Intracoelomic implantation of transmitters into fish requires making a surgical incision, incision closure, and other surgery related techniques; however, the tools and techniques used in the surgical process vary widely. We review the available literature and focus on tools and techniques used for conducting surgery on juvenile salmonids because of the large amount of research that is conducted on them. The use of sterilized surgical instruments properly selected for a given size of fish will minimize tissue damage and infection rates, and speed the wound healing of fish implanted with transmitters. For the implantation of transmitters into small fish, the optimal surgical methods include making an incision on the ventral midline along the linea alba (for studies under 1 month), protecting the viscera (by lifting the skin with forceps while creating the incision), and using absorbable monofilament suture with a small-swaged-on swaged-on tapered or reverse-cutting needle. Standardizing the implantation techniques to be used in a study involving particular species and age classes of fish will improve survival and transmitter retention while allowing for comparisons to be made among studies and across multiple years. This review should be useful for researchers working on juvenile salmonids and other sizes and species of fish.

  20. Epitaxial silicide formation on recoil-implanted substrates

    SciTech Connect (OSTI)

    Hashimoto, Shin; Egashira, Kyoko; Tanaka, Tomoya; Etoh, Ryuji; Hata, Yoshifumi; Tung, R. T.

    2005-01-15

    An epitaxy-on-recoil-implanted-substrate (ERIS) technique is presented. A disordered surface layer, generated by forward recoil implantation of {approx}0.7-3x10{sup 15} cm{sup -2} of oxygen during Ar plasma etching of surface oxide, is shown to facilitate the subsequent epitaxial growth of {approx}25-35-nm-thick CoSi{sub 2} layers on Si(100). The dependence of the epitaxial fraction of the silicide on the recoil-implantation parameters is studied in detail. A reduction in the silicide reaction rate due to recoil-implanted oxygen is shown to be responsible for the observed epitaxial formation, similar to mechanisms previously observed for interlayer-mediated growth techniques. Oxygen is found to remain inside the fully reacted CoSi{sub 2} layer, likely in the form of oxide precipitates. The presence of these oxide precipitates, with only a minor effect on the sheet resistance of the silicide layer, has a surprisingly beneficial effect on the thermal stability of the silicide layers. The agglomeration of ERIS-grown silicide layers on polycrystalline Si is significantly suppressed, likely from a reduced diffusivity due to oxygen in the grain boundaries. The implications of the present technique for the processing of deep submicron devices are discussed.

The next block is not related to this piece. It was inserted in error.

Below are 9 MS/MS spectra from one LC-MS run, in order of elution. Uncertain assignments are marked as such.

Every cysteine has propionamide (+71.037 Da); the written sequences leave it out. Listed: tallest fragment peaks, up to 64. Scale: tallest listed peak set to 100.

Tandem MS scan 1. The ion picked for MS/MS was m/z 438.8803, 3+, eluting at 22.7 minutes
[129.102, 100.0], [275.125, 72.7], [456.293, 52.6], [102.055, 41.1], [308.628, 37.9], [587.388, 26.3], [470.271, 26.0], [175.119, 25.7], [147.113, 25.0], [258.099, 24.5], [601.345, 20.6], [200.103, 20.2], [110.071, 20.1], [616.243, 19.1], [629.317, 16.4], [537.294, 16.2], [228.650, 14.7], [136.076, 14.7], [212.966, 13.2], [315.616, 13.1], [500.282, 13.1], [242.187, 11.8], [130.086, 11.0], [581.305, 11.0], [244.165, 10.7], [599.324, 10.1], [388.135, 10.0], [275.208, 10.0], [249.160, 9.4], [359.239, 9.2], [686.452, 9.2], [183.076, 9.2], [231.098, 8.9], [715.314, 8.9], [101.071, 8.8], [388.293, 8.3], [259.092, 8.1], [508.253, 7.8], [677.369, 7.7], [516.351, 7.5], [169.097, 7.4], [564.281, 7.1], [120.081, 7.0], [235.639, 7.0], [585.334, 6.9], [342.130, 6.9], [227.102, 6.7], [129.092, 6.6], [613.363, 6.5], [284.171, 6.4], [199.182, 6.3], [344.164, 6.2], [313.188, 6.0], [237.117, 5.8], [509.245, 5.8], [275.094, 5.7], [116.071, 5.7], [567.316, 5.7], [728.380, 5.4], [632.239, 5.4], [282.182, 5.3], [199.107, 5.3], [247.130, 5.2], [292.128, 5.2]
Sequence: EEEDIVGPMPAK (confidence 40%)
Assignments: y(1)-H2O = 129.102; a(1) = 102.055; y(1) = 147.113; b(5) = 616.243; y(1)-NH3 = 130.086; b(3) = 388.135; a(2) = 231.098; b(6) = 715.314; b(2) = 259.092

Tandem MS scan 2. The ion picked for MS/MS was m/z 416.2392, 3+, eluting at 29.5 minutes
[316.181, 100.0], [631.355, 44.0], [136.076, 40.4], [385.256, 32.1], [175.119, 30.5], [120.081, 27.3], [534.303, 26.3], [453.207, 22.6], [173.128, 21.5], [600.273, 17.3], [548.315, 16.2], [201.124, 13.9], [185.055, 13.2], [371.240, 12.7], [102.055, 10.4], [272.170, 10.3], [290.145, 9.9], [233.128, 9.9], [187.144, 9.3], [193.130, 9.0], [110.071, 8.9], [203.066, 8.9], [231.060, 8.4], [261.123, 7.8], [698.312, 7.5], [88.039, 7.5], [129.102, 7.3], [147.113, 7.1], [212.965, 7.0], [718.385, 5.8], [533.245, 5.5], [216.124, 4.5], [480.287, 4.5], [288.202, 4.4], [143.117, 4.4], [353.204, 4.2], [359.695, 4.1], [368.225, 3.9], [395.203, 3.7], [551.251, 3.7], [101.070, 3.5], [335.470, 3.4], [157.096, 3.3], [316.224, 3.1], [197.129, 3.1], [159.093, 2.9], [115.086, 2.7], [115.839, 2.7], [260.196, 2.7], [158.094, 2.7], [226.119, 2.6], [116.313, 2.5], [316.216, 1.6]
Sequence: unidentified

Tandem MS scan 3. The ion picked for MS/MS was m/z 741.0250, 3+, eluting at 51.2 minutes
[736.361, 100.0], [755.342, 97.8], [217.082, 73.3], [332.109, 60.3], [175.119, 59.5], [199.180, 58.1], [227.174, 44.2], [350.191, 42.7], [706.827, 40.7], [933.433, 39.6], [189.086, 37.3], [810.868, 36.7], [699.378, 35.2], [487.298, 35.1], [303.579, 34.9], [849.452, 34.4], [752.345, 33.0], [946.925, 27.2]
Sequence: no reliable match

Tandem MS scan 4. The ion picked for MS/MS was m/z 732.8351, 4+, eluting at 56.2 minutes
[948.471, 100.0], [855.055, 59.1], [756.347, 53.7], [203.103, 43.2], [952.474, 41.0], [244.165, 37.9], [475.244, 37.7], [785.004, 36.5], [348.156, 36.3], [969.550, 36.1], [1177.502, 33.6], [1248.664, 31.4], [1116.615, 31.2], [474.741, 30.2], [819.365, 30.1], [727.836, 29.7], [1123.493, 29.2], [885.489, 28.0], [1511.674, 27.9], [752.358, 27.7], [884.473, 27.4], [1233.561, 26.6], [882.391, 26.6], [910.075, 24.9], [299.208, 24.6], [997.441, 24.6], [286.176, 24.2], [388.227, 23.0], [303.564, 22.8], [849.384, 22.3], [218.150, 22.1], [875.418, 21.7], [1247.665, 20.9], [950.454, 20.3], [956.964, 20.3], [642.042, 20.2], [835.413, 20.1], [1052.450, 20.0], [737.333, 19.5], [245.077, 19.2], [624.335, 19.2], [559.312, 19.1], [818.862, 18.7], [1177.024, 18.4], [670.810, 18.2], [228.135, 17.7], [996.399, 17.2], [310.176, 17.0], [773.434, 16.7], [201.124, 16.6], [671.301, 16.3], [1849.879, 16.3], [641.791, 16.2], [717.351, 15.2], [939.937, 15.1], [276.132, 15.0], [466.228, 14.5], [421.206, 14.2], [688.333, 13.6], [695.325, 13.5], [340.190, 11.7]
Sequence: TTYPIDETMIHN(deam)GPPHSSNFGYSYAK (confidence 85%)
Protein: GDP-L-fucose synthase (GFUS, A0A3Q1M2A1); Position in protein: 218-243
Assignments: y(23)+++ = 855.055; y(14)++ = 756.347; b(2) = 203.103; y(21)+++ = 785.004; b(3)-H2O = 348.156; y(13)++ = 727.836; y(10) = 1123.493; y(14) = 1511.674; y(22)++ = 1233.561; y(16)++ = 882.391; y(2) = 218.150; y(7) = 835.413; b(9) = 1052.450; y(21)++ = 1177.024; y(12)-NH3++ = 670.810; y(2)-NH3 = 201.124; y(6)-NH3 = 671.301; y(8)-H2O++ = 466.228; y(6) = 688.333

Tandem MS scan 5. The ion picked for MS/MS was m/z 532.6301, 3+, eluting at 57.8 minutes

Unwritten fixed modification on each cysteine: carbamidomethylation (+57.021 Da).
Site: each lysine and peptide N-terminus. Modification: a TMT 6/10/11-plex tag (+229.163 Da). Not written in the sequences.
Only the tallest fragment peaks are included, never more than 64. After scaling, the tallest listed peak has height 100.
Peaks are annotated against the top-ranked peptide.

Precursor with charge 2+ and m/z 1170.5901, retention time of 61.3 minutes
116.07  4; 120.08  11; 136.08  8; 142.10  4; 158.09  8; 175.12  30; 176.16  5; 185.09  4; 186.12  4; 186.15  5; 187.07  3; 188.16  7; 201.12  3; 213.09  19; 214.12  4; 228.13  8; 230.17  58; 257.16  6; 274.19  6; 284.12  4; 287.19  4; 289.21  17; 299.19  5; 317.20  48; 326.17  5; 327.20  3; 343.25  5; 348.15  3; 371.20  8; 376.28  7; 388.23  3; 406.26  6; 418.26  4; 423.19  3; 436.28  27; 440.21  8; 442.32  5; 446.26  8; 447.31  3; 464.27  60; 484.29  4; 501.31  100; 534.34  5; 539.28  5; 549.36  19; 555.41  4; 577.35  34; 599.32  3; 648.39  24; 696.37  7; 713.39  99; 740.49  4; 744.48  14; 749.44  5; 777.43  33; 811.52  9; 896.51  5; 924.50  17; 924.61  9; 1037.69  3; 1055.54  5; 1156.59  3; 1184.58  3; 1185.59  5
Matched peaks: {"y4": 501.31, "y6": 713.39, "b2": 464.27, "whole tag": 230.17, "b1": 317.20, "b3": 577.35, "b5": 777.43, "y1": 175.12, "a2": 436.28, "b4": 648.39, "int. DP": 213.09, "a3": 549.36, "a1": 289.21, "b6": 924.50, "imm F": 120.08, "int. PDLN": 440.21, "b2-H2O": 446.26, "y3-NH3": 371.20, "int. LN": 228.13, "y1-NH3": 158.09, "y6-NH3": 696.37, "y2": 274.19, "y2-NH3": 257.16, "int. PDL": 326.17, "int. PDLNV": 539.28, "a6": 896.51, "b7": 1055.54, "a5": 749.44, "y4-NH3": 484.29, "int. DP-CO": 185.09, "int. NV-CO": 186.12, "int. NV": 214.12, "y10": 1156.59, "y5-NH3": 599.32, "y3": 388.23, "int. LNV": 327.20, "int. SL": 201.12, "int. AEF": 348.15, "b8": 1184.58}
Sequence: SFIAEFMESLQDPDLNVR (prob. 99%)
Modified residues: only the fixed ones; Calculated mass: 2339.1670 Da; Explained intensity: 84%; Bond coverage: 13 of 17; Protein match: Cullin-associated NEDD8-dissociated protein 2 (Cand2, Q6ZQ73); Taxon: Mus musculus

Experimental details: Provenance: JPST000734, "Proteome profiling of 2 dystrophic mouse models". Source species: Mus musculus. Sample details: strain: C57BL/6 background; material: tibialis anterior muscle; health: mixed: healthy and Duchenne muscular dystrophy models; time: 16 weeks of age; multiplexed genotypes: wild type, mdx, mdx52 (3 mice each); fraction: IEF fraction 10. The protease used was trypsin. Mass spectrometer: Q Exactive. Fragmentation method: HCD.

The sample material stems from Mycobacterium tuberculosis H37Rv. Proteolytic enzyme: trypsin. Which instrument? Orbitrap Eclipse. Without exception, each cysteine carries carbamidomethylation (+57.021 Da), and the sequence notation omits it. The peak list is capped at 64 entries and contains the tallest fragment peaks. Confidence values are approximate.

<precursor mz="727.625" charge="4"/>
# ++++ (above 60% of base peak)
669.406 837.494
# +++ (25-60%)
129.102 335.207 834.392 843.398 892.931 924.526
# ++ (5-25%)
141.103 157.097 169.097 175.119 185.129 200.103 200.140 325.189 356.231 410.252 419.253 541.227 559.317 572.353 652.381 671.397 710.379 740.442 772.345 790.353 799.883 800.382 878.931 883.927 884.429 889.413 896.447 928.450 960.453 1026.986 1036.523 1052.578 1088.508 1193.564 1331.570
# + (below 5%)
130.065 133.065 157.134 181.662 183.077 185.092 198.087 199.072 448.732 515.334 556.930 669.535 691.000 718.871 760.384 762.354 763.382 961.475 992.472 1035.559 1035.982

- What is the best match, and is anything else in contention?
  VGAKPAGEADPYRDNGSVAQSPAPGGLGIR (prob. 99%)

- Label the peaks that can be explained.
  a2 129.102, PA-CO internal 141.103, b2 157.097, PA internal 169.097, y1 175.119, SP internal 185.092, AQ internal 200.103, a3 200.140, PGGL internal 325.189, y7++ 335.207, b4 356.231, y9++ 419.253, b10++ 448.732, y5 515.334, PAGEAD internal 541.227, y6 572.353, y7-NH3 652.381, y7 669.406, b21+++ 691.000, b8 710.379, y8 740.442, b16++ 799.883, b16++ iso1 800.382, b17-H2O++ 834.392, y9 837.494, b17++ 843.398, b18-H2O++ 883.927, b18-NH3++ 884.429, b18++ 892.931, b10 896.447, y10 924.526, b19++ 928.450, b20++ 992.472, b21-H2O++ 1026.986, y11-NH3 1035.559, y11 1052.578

1. Method for implantation of high dopant concentrations in wide band gap materials

    DOE Patents [OSTI]

    Usov, Igor; Arendt, Paul N.

    2009-09-15

    A method that combines alternate low/medium ion dose implantation with rapid thermal annealing at relatively low temperatures. At least one dopant is implanted in one of a single crystal and an epitaxial film of the wide band gap compound by a plurality of implantation cycles. The number of implantation cycles is sufficient to implant a predetermined concentration of the dopant in one of the single crystal and the epitaxial film. Each of the implantation cycles includes the steps of: implanting a portion of the predetermined concentration of the one dopant in one of the single crystal and the epitaxial film; annealing one of the single crystal and the epitaxial film and implanted portion at a predetermined temperature for a predetermined time to repair damage to one of the single crystal and the epitaxial film caused by implantation and activates the implanted dopant; and cooling the annealed single crystal and implanted portion to a temperature of less than about 100.degree. C. This combination produces high concentrations of dopants, while minimizing the defect concentration.